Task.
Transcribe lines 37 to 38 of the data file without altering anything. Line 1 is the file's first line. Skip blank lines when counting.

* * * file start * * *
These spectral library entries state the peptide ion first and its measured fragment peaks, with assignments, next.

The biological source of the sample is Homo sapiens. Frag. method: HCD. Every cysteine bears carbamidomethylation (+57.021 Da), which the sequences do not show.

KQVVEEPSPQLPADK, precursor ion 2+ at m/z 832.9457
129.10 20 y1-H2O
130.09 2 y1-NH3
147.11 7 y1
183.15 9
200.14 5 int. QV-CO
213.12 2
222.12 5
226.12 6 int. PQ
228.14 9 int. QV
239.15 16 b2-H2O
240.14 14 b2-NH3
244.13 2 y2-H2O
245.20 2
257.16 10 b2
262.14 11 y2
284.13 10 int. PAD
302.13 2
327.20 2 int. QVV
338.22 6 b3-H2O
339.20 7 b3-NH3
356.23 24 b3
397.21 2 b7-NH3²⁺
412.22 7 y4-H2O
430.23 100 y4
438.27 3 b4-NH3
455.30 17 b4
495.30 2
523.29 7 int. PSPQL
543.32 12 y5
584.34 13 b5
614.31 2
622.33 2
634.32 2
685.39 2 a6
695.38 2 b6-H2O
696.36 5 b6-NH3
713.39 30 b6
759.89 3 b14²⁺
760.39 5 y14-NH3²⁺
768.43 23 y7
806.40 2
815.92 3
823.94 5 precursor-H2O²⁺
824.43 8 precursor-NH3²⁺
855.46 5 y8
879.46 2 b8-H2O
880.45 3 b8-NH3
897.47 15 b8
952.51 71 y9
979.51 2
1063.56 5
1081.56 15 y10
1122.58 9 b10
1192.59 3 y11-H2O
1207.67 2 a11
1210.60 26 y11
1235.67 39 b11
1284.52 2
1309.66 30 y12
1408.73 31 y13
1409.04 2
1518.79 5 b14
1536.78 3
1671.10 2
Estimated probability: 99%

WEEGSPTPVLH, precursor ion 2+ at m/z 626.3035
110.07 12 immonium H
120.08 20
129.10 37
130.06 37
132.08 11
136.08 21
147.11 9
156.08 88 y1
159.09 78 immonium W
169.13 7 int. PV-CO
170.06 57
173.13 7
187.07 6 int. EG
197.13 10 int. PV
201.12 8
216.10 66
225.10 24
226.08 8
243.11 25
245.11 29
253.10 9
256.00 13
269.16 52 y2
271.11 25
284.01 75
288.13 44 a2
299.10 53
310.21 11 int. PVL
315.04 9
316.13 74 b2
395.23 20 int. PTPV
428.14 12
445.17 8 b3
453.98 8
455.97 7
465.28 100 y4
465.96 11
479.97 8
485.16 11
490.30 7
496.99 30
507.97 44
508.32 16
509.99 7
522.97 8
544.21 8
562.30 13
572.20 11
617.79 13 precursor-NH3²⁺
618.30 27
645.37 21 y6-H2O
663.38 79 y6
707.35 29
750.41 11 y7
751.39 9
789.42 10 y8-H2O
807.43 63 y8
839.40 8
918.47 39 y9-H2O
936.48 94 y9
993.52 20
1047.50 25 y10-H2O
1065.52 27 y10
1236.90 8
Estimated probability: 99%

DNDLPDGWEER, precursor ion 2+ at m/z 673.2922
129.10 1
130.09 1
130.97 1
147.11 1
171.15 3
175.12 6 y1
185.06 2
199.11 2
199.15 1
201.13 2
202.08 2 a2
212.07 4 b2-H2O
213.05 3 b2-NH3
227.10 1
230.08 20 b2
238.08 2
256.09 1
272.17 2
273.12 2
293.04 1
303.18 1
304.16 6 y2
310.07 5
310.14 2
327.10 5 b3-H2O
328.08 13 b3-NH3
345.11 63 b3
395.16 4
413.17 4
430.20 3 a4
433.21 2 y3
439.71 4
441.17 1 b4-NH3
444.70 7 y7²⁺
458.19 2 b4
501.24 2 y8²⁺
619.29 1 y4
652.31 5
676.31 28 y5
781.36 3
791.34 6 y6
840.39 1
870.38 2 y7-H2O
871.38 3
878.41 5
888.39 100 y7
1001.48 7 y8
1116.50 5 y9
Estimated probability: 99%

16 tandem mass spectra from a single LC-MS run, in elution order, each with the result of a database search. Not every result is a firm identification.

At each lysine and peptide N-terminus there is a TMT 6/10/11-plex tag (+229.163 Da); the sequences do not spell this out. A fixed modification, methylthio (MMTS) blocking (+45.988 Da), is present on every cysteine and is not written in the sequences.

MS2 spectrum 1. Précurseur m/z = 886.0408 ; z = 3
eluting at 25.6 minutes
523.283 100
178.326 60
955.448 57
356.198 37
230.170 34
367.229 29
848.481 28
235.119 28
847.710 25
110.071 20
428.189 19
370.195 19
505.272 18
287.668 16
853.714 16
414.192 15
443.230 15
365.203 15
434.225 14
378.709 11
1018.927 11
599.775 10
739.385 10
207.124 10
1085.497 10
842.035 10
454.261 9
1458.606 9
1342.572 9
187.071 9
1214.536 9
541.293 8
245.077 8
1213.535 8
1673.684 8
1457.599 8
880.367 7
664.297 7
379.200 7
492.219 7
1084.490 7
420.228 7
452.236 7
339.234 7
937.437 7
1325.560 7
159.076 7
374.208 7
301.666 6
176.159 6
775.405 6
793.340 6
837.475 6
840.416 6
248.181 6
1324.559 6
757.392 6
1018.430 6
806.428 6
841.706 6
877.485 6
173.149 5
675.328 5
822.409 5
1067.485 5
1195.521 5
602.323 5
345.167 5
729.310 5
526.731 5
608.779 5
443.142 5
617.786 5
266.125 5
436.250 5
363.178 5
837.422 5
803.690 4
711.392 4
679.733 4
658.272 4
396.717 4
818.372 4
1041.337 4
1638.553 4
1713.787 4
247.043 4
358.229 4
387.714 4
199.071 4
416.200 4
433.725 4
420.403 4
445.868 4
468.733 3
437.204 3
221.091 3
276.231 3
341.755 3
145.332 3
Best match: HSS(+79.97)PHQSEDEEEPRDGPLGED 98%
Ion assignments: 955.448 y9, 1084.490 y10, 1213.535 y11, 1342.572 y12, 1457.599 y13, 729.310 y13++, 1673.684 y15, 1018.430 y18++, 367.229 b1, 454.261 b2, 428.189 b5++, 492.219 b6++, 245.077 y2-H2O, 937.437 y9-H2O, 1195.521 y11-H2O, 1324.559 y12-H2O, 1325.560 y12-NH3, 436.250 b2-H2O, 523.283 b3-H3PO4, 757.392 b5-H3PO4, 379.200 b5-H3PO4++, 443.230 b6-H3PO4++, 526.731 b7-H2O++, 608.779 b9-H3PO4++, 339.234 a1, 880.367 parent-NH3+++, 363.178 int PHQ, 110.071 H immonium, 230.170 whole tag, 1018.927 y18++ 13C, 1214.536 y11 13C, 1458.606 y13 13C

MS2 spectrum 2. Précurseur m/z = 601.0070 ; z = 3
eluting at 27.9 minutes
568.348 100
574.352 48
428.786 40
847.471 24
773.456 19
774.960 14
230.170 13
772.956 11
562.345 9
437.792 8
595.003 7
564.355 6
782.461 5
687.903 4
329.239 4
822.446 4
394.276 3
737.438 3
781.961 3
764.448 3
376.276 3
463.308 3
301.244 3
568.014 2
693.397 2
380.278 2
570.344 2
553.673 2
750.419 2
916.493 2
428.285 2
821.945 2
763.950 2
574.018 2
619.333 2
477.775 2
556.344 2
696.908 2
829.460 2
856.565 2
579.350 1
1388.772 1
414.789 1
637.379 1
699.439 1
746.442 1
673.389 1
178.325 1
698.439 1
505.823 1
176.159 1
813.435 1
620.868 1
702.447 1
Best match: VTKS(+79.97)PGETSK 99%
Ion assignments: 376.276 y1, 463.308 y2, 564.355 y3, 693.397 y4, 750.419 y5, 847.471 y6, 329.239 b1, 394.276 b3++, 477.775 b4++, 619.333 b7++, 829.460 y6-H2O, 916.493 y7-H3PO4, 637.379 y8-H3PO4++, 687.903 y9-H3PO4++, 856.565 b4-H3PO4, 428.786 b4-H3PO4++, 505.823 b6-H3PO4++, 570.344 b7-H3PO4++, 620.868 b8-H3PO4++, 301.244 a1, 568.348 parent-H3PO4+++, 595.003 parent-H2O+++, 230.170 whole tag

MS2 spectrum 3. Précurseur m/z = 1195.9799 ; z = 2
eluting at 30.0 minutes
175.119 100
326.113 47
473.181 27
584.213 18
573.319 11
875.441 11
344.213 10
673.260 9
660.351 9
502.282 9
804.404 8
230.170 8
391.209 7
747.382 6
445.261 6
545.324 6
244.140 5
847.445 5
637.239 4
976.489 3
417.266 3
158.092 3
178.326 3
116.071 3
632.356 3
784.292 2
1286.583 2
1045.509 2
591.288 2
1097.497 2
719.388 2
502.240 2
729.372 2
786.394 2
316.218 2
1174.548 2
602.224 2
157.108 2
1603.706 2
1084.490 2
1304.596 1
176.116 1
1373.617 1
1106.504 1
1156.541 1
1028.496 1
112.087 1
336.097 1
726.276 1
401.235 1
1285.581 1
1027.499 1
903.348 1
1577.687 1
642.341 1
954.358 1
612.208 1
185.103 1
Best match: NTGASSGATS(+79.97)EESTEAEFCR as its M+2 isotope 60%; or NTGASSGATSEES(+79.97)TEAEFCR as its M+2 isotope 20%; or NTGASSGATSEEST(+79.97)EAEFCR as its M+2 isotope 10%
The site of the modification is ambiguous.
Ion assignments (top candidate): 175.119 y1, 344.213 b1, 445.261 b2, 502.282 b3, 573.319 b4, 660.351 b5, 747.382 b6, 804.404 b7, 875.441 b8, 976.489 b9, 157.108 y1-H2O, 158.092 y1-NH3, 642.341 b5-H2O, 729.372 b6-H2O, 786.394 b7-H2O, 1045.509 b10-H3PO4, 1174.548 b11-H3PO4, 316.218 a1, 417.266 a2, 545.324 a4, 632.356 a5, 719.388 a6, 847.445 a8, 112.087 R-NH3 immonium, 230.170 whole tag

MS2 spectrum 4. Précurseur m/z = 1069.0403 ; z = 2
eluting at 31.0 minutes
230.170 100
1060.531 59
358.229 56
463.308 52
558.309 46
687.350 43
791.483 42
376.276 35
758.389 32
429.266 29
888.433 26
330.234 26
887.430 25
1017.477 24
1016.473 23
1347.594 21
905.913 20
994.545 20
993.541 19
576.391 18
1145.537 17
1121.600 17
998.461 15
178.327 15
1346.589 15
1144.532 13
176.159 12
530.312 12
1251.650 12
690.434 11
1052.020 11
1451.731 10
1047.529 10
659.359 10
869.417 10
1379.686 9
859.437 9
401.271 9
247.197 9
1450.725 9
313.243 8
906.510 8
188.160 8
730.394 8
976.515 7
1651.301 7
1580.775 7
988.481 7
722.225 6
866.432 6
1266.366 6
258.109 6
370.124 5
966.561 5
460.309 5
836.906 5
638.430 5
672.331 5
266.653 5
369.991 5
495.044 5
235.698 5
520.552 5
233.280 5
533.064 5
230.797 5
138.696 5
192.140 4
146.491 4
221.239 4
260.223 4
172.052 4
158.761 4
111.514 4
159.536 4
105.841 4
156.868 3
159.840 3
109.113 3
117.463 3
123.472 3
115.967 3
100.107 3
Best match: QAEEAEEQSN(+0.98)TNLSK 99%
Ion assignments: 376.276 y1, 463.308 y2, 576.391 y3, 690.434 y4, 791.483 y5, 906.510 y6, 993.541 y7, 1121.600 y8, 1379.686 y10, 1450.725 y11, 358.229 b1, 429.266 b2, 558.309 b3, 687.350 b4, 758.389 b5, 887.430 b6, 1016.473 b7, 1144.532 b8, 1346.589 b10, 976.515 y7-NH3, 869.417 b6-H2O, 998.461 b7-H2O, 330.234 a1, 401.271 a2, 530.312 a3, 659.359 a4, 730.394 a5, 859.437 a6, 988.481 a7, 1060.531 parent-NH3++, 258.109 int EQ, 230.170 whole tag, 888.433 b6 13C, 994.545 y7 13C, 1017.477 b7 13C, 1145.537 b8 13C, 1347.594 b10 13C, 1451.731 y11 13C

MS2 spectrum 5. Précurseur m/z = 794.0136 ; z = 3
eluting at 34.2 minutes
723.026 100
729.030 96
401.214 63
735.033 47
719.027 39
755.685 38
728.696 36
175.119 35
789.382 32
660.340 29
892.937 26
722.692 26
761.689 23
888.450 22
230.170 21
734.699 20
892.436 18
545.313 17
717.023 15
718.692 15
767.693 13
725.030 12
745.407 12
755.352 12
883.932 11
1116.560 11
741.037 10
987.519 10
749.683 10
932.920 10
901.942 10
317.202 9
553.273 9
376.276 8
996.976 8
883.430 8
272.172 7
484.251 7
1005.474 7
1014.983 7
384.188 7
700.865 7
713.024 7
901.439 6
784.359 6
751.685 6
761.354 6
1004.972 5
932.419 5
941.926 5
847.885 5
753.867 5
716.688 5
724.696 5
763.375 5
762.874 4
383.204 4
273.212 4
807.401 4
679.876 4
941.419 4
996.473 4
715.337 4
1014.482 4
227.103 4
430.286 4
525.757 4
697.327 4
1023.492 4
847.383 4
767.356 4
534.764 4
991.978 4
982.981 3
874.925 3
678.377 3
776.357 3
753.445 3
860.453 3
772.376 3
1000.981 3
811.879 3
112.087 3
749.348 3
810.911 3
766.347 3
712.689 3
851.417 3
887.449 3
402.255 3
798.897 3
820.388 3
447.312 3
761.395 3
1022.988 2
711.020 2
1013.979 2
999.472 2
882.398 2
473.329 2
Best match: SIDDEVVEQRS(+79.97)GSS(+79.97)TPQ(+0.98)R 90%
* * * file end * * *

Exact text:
685.39 2 a6
695.38 2 b6-H2O